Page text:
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The Woman Behind the Novels
To acquire better understanding of any given piece of literature, one must take into account the background of its author; for the splendor of the words and imagery mirror that of the mind and hand behind it.
If there is one striking common theme in Jane Austen’s novels, it would be marriage. Romance is central in most of her written works, such as in Sense and Sensibility, Pride and Prejudice, Emma, and Persuasion, to name a few. The pursuit for true love was often depicted to have passed through a series of turmoil and rejection, of heartbreak and anguish; but the perpetrators of love stood victorious in the end.
However, it is rather ironic that although matrimony pervaded in her novels, it never came to be in her personal life. Her cherished desire for privacy left scholars with little evidence to support the existence of romances in her life, for a great number of her intimate letters were destroyed. But there were speculations of her failed chances for marriage - one, from her childhood love, and the other from a mystery man whose death came too soon before they even arrived at matrimony. Despite all those, there was no account of her bitterness in living a single life. Her romance with writing blossomed, and it was an affair that produced outstanding results, with the publication of numerous novels.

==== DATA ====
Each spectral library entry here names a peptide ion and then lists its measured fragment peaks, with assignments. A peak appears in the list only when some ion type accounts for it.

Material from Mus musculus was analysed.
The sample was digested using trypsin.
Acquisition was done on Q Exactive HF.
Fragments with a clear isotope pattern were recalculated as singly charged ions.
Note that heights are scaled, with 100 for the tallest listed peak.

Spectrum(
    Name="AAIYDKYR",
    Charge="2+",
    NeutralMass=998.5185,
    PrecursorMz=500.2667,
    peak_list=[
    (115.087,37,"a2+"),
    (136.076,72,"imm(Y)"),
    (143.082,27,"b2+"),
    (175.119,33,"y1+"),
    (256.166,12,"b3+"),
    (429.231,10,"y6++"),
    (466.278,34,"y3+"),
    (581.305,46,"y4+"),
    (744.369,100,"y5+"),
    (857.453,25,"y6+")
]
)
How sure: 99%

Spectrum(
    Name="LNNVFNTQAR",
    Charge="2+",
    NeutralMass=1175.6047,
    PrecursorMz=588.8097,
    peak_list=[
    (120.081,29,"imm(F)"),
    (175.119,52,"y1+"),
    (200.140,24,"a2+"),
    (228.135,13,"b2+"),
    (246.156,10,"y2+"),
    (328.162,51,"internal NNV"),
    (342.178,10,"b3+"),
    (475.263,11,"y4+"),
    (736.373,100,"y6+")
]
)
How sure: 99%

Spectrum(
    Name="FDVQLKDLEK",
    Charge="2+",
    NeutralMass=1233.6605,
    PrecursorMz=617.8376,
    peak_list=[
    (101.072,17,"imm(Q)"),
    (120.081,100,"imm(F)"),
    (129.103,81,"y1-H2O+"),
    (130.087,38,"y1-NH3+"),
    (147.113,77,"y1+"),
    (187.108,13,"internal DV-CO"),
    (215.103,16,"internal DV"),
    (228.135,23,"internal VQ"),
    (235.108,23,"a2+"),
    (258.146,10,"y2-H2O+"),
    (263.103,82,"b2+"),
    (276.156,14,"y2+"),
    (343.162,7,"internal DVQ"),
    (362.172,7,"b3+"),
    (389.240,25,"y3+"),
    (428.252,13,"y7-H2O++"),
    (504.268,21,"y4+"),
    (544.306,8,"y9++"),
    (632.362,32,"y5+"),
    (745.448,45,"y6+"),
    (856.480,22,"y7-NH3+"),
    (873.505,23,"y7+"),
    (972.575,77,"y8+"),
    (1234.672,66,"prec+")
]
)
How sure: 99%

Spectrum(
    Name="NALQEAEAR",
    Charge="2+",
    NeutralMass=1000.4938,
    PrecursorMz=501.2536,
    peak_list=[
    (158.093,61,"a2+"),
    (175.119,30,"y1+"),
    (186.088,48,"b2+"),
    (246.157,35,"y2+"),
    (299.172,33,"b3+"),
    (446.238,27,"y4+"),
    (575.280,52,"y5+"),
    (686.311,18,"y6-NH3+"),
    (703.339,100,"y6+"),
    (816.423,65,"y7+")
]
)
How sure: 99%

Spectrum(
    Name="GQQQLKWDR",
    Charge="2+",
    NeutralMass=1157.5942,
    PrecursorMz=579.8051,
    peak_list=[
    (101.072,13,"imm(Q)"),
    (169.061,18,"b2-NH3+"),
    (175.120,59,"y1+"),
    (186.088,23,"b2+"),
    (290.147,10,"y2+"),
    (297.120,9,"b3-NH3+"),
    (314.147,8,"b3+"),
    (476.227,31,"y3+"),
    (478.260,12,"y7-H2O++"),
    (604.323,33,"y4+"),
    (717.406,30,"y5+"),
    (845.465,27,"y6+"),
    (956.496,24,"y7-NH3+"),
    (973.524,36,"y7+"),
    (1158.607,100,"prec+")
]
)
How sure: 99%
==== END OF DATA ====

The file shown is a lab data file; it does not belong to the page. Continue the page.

The road to her success as a writer was winding. Critics pointed out Austen’s poor craftsmanship in terms of her novel’s themes, with regard to the narrowness of her subject matter and the triviality that permeated in her works. She was also accused of creating characters with little emotions. Ian Watt, a critic, is quoted as saying her characters "have little appeal to those who believe thought inferior to feeling."
On the other hand, a number of writers expressed faith in Austen. Among those were Virginia Woolf and Rudyard Kipling. The former pronounced credit in Jane Austen by saying: “Of all great writers she is the most difficult to catch in the act of greatness." She contradicted the claims expressing the poor emotions displayed in Austen’s characters. She later said s "a mistress of much deeper emotion than appears on the surface. She stimulates us to supply what is not there."
Thus was the life of woman who many knew little of her personal life, but whose characters immortalized in her works lived in the minds of their readers - critics or supporters.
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